It’s very rare that runners now get lost. We have smart phones and GPS watches. We always know where we are because we need to know where we’ve been to upload to Garmin, Strava and the world at large. It’s easy to forget that only a few years ago going for a run sometimes meant memorizing a map or route before you’d left the house.
Want to go on a five mile run somewhere new? Then stare intently at this map until you are absolutely sure how many left and right turns you need to take to end up back at the house and not in the middle of nowhere.
Last week, I went for a run round London. I thought I knew where I was going. I wanted to run to the Thames from Shoreditch then along to Westminster and back. In my head it would be around four miles. A nice 30 -35 minute run in warm sunshine and a cool breeze.
One hour and 10 minutes later I eventually got back to my hotel. I’d run nearly eight miles. What had gone wrong?
First, London streets are not in straight lines. That might seem an obvious statement but, when running round the City, it’s easy to turn left to look at a big tower like the Gherkin or the Walkie Talkie, only to turn left again and find out you’re actually running away from where you think you’re going. Roads double back. Buildings are deceptive. It’s like The Maze Runner but without the rubbish CGI spider monsters chasing you with a pneumatic saw/arm.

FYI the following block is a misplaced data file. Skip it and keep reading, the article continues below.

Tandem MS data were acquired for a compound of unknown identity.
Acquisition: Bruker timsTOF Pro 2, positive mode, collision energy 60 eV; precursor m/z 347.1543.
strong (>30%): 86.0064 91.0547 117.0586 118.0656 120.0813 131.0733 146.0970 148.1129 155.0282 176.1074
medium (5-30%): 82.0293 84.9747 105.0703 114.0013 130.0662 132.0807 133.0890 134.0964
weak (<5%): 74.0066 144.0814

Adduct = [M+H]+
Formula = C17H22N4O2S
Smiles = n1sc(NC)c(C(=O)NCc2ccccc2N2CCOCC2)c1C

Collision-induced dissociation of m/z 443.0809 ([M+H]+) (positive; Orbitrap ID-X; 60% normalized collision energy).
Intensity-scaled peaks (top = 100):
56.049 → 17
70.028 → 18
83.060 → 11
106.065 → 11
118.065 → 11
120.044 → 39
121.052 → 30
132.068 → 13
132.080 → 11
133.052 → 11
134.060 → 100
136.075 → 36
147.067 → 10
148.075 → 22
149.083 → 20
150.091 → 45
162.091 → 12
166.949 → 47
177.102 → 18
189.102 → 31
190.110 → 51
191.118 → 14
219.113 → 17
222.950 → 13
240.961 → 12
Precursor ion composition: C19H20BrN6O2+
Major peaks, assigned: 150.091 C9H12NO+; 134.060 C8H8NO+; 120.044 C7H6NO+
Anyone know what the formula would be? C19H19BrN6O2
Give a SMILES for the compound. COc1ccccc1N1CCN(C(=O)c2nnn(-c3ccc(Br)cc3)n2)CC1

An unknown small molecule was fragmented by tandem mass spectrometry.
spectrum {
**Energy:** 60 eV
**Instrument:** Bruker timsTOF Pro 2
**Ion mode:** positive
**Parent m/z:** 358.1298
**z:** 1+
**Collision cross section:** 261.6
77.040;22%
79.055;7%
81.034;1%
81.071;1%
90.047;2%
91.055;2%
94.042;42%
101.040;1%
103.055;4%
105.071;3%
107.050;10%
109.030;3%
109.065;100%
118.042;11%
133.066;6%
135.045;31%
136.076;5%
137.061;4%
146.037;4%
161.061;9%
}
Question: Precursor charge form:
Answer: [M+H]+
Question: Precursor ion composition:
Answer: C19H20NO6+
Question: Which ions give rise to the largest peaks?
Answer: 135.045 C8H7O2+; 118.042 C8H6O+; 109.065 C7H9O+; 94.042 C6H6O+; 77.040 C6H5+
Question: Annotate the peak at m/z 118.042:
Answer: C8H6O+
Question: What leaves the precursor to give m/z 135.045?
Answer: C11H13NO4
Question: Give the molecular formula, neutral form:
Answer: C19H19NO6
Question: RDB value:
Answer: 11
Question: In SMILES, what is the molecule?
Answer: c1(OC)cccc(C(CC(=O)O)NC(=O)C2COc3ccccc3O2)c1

Secondly, London is much further apart than I’d remembered. This should also not have come as a shock. London is big. I forgot that. I used to live there. I should have known better…
Thirdly, and this was the main problem, I wasn’t carrying a map. I’d forgotten to bring my headphones with me so I didn’t bother taking my phone as I wasn’t going to be listening to anything. Instead, I had to navigate by bus signs. Every bus stop in London has a small map of the surround area, so, every five minutes, I’d stop check the map, work out if I knew the rough direction that would take me closer to Shoreditch then ran in that direction until I found another bus stop. Repeat until I finally found a street I recognised.
That’s why a four mile run became an eight mile exercise in urban orienteering. D’oh!